3) I do not watch much TV and rarely go to the movies these days. I prefer mostly Sci-fi / fantasy and History when I do. In books I am heavy on History, Mythology and Religion/Philosophy, with fantasy & sci-fi mixed in. Walks or hiking and fishing for relaxation are also times for me to think. I would do more stargazing if it weren’t for the light pollution around here. I used to do quite a bit of it when I was younger and in a darker area. Even though I do enjoy lots of quiet time, I still like to go out dancing, especially to Retro 80’s nights, which is no surprise to my friends, who call me “Retro”.
4) My natural personality is Introverted, but I became an Extrovert by necessity in my youth – this makes for some odd tension in how I view things and in my actions. I always feel like there are several possible variations of “me” because of this – it has come in handy at times, because I am fairly mutable in situations if need be.
5) Gary Numan is my favorite musical artist. I have been a fan of his Electronica strangeness for almost his entire career. I saw him in concert twice at some smaller venues. Both times I was right upfront at the stage. After his 2007 visit to Minneapolis, he signed a CD for me. He is really a cool, mellow person, and his music has been a great influence in my life.
6) I have written poetry since I was a teen. We know that most teen poems suck, but I hope mine are at least a little better by now. I wish I had more time to devote to reading poetry, much less writing it. My favorite three favorite poets are Lord Byron, Dylan Thomas and W.B Yeats – all three being Romantics.
7) I am just a regular guy that likes people and experiences. One day I would like to travel more again. Seeing even more people and places only makes life more interesting. If I could, I would follow my wanderlust until I dropped, which is a typical Sagittarius thing.
I will do more passing along of the award later, but immediately nominate RPG Lady. Her blog came immediately to mind, because she is sharing her relatively new experiences as a role-player and fledgling GM. She is finding her own likes and dislikes about systems and genres and sharing her ways of developing her characters and NPCs that is an honest and fresh approach. http://rpglady.wordpress.com/
She also has another blog dedicated to her writing, as she is a fiction author.
Thanks again, Bard – I appreciate your vote of confidence and will pass the award along more as time goes on.
” It is said that science fiction and fantasy are two different things. Science fiction is the improbable made possible, and fantasy is the impossible made probable.” – Rod Serling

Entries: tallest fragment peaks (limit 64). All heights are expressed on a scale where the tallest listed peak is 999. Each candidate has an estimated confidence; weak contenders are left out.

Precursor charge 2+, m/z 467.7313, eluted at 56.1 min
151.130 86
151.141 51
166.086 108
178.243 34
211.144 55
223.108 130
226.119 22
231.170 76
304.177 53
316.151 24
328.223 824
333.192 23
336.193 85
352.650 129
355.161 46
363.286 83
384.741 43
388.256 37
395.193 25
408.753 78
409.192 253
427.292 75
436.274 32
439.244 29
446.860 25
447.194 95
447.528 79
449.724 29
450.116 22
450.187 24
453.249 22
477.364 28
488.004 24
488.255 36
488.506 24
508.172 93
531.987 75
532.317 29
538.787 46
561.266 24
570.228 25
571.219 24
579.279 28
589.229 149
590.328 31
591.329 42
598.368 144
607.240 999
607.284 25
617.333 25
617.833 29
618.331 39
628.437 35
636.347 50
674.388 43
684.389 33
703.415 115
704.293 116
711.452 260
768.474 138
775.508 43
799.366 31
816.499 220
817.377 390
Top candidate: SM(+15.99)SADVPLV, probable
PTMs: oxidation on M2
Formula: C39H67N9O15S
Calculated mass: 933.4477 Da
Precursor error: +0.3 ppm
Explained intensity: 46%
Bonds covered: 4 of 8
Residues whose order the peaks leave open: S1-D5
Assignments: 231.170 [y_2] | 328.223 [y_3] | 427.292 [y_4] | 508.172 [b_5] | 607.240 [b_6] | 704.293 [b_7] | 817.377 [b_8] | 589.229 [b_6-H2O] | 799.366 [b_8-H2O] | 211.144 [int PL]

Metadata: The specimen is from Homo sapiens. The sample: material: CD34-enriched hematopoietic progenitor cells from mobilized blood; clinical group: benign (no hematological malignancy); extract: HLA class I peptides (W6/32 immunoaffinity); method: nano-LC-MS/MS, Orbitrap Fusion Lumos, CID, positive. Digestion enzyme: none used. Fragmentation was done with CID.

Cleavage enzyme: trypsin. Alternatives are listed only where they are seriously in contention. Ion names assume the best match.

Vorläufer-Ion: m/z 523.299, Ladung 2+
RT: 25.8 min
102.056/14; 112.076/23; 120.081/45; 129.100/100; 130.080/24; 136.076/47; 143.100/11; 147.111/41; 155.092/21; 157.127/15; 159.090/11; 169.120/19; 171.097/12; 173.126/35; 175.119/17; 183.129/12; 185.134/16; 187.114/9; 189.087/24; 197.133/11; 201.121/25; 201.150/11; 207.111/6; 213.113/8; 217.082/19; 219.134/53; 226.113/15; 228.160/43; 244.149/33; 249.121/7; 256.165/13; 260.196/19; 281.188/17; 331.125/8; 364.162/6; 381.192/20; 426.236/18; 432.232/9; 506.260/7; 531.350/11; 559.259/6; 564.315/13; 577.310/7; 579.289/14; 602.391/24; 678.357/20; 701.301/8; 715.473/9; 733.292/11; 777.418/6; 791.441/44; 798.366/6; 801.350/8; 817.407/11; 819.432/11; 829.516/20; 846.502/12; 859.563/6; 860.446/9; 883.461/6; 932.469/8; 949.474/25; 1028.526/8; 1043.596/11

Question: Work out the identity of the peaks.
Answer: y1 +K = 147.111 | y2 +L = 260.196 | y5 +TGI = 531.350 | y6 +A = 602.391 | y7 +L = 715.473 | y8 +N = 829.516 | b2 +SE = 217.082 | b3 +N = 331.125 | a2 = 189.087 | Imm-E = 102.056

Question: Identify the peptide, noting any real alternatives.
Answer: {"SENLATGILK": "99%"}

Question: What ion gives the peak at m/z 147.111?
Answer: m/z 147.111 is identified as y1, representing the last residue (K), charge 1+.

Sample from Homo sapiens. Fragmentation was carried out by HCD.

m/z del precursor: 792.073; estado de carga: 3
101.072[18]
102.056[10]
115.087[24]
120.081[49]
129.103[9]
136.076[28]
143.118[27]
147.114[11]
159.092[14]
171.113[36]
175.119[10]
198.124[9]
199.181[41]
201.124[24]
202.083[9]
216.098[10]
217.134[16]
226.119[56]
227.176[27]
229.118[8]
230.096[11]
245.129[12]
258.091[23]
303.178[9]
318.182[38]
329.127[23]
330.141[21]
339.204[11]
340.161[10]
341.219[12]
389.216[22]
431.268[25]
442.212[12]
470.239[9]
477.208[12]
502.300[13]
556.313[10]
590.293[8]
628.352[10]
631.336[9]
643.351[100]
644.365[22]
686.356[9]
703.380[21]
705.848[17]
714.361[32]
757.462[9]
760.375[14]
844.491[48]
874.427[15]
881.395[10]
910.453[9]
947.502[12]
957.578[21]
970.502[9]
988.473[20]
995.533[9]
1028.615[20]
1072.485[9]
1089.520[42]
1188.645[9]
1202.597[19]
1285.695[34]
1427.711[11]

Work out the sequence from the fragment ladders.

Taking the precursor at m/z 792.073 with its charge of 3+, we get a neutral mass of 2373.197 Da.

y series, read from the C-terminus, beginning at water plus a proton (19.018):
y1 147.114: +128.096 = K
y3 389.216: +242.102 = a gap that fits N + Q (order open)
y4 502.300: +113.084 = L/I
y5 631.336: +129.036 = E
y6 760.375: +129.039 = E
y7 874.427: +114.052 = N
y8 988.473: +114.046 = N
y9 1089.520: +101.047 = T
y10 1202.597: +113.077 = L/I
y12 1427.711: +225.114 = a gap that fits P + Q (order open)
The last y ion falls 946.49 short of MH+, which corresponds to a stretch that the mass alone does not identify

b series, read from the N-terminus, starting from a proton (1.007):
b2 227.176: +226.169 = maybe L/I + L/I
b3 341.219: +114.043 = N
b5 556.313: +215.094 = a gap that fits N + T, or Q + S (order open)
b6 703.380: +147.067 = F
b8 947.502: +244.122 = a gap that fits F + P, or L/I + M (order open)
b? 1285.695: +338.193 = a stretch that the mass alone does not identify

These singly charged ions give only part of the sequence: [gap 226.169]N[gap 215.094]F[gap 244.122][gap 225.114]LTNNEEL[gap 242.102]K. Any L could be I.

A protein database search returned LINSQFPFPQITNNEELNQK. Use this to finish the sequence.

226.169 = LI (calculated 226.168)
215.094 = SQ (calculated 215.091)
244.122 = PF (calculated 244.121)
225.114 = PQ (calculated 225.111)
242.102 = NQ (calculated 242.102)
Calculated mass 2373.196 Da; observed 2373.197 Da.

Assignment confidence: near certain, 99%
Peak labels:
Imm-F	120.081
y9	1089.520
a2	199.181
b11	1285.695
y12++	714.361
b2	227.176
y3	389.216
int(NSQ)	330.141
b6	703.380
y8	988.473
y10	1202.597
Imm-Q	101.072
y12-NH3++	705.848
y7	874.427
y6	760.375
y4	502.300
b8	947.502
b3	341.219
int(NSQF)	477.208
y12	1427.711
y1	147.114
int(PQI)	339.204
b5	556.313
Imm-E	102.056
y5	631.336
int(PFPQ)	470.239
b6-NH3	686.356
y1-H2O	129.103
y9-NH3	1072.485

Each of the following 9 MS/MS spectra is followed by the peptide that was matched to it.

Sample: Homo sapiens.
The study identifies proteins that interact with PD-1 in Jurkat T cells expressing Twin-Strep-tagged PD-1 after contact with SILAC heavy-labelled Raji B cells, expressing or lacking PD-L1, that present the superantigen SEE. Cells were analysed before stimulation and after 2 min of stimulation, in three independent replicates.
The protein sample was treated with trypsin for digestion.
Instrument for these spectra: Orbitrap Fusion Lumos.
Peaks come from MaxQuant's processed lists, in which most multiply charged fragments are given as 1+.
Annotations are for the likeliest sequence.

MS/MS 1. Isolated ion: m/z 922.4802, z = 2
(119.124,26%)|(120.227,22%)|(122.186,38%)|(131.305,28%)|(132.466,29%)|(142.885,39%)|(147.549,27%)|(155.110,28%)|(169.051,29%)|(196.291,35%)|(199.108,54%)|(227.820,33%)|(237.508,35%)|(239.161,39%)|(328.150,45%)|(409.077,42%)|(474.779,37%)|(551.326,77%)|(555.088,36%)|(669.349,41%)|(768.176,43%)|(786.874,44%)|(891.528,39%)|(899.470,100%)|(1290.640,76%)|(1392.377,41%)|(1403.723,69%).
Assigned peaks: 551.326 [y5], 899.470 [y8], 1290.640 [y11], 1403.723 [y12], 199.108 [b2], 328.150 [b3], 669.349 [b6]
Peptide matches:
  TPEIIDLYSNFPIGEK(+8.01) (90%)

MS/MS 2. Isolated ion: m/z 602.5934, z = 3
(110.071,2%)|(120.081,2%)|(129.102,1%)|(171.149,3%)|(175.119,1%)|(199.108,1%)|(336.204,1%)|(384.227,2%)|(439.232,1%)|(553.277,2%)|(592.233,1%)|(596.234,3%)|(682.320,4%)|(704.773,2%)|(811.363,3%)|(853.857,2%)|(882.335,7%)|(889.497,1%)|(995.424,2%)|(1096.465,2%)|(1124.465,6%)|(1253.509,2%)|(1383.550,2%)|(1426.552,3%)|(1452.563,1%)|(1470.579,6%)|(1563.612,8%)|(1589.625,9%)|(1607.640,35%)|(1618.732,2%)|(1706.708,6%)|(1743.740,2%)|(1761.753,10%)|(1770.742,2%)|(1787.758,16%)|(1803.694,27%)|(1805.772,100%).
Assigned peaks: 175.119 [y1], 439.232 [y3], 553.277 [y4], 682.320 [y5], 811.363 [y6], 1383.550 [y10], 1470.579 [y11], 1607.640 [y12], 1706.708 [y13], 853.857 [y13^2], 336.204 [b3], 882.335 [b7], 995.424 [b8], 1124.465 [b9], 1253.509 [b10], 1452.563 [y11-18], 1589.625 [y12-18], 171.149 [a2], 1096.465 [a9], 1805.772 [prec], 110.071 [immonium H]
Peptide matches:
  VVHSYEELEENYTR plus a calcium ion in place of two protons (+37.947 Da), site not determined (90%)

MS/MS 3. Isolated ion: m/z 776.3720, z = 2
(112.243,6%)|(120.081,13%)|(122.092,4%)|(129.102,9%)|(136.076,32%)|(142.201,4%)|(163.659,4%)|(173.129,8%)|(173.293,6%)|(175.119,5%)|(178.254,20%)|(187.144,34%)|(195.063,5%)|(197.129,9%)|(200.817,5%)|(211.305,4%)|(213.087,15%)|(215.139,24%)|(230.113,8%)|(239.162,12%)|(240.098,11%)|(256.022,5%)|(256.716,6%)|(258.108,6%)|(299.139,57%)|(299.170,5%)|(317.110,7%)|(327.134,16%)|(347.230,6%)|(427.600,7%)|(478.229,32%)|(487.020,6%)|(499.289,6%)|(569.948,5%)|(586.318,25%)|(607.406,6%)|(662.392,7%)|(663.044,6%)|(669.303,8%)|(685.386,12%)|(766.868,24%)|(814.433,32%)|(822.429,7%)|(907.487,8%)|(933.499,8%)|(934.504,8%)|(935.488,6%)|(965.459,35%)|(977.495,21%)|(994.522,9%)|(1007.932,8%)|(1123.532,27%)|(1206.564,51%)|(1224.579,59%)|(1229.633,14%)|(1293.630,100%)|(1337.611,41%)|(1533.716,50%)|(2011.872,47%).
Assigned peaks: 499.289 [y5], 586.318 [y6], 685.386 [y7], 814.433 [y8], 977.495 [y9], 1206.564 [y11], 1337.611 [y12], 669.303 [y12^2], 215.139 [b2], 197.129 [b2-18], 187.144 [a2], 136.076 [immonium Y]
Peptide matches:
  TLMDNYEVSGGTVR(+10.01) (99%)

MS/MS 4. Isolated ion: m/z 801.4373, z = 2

Science fantasy (also known as Sci-Fantasy): a mixed genre within speculative fiction drawing elements from both science fiction and fantasy.
Jack Vance’s Dying Earth series is a prime example of this genre. Star Wars, with its quasi-mystical “Force”marginally qualifies. The Edgar Rice Burrough’s Martian series novels are in a subgenre of Science Fantasy called “Sword & Planet”.
Among roleplaying games there are numerous Science Fantasy RPGs or RPGs that have elements of Sci-Fantasy to them. I will mention a few of them
The Arduin Grimoire trilogy is one of the earliest RPGs to incorporate Sci-Fantasy. The Phraint (an alien insect warrior), Deodanth (amoral elves from the future) and Techno class are still fun to play. I was speaking with a fellow Old Schooler at the local hobby shop recently. He remarked how crazy it was to be in an Arduin campaign, because: “It was great to open a chest and have it start spraying machine gun bullets at you!” I then remarked: “Ahhh, the Lost Techno’s Treasure!” We both laughed, remembering a similar incident.
RIFTS is one of the best in this category and has a decent balance of both future Earth science and fantasy magic. Whether you were a power-suited Glitter Boy or a Magic Casting Ley Walker, a good group of RIFTS players knows how to make action happen!
Both Arduin and RIFTS are currently in print, so the Old School goodness can be experienced at will.
Gamma World had a flavor of sci-fantasy to it. The fact that TSR made the original version had it oozing with sci-fantasy hints. Shadowrun, though more Cyberpunk Fantasy, are other popular games that incorporate Sci-Fantasy to them. There are many others, but I just wanted to get the Gamemaster’s mind thinking of the Old School open-ended possibilities that existed and still exist in gaming. I love all things science fiction and fantasy – especially when it is both and their are dice involved.
The Multiverse is filled with many possible worlds… some real, some only dreamed of in the imagination… until you cross over into them!
[post edited and updated with video]
Past Retro Ramblings
- Blog Has Moved !
- Gaming pre-empted by real life
- Flying Platypus of the Future!
- Things Fey
- Impact of Medieval European Society Upon The Environment: Hanseatic League, N. Europe
- Ethereal Brain
- Why You Don’t Want to Play in My Dungeons & Dragons Game
- Lovecraft, Lir and the Celestial Bird
- The White Ship
- Z = Das Ende!
Labyrinth Lord Society
Swords & Wizardry Creative Guild
DungeonMorph Dice Project
Old School Renaissance